The book doesn't just cover contemporary death, either, there are lots of interesting historical facts. If anything I wished the book was longer and more in-depth - it certainly feels like an introduction to a subject that deserves further investigation. After all, disposal of our remains is something we should all really be considering. It may lack hard-science but that's ok, it's not supposed to be a textbook or a comprehensive guide to all things cadaver.
I've lent this book to friends and they've all said they not only found it informative and thought provoking but also an enjoyable read.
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on 20 December 2014
I have to say this is the best book i have read in ages. It is very well written, extremely interesting and gives a real insight into the subject of what happens to us or at least our bodies when we die. This is not a book written to shock and horrify but to cover a subject that few of us know anything about. Have not quite finished reading it yet but when i do pick it up I find it hard to put down.
I certainly would have no qualms about handing my or my familys bodies over to medical science after reading this book. Would thoroughly recommend this book.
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on 2 October 2009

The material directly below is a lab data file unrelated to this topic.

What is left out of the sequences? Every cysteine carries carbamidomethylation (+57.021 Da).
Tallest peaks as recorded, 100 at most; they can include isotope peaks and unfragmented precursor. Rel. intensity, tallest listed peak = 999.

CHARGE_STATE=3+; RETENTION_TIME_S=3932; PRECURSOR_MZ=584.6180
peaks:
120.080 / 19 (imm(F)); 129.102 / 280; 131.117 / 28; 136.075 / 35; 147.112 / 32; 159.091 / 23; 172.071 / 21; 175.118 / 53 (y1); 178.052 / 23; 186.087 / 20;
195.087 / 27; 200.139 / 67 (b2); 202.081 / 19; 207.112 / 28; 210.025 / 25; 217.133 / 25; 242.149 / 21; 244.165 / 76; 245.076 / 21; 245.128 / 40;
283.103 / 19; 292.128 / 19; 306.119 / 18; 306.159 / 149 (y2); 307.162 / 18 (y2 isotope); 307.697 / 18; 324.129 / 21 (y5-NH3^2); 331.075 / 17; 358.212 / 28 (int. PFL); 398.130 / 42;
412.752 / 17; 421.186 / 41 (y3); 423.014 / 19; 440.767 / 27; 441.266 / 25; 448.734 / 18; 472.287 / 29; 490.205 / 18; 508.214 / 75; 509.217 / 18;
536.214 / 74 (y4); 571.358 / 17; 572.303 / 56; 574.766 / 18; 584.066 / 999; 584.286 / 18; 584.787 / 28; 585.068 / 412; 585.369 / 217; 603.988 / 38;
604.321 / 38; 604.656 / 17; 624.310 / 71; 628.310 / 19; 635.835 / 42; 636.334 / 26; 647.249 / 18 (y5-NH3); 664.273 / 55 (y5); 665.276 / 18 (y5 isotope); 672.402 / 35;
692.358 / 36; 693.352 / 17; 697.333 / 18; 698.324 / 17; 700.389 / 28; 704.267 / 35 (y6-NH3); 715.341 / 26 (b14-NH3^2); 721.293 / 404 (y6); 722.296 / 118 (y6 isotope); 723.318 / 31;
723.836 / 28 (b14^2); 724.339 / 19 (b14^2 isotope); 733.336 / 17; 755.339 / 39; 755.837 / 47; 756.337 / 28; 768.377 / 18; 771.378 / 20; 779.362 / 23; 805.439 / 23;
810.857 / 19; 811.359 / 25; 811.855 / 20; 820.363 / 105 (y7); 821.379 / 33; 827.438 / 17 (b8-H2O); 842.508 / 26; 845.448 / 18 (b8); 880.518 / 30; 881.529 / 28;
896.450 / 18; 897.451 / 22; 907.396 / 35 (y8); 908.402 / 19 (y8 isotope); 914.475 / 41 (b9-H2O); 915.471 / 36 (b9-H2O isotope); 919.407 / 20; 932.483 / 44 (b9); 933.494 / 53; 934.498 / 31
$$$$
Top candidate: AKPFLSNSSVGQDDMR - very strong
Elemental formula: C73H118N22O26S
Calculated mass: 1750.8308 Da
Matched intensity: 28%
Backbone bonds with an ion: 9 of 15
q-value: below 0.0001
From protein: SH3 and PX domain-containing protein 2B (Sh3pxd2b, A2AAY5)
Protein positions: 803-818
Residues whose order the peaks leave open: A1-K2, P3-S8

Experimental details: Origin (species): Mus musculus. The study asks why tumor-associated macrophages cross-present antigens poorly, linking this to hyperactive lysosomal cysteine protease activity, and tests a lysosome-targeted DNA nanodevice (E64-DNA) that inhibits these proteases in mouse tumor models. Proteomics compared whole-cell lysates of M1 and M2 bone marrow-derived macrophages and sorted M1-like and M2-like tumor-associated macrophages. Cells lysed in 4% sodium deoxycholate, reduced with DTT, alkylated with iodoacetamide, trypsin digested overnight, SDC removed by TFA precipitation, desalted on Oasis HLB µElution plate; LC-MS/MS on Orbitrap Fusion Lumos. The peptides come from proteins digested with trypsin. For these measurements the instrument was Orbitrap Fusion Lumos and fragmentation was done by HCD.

Many people would shy away on principle from a book that details the uses of cadavers, and the scientific processes that are involved in the decay of the human body following death, either from squeamishness or from an instinctive avoidance of reminders of our own mortality. It is therefore understandable that few books are available, beside the desiccated tomes of dispassionate science, which provide a readable account of such things. Mary Roach's book not only offers this service, but does so in a way that is charmingly amusing, without being either coarse or disrespectful of the deceased. It is clear that the author is a journalist, rather than a scientist, but given that fewer scientists seem to find it easy to write with a light touch than journalists find it to be at least reasonably logical, this book is more than acceptable to the thinking reader. The book is entertaining and sensitive, and offers insights into the way people feel about mortality and about how they deal with it in practice.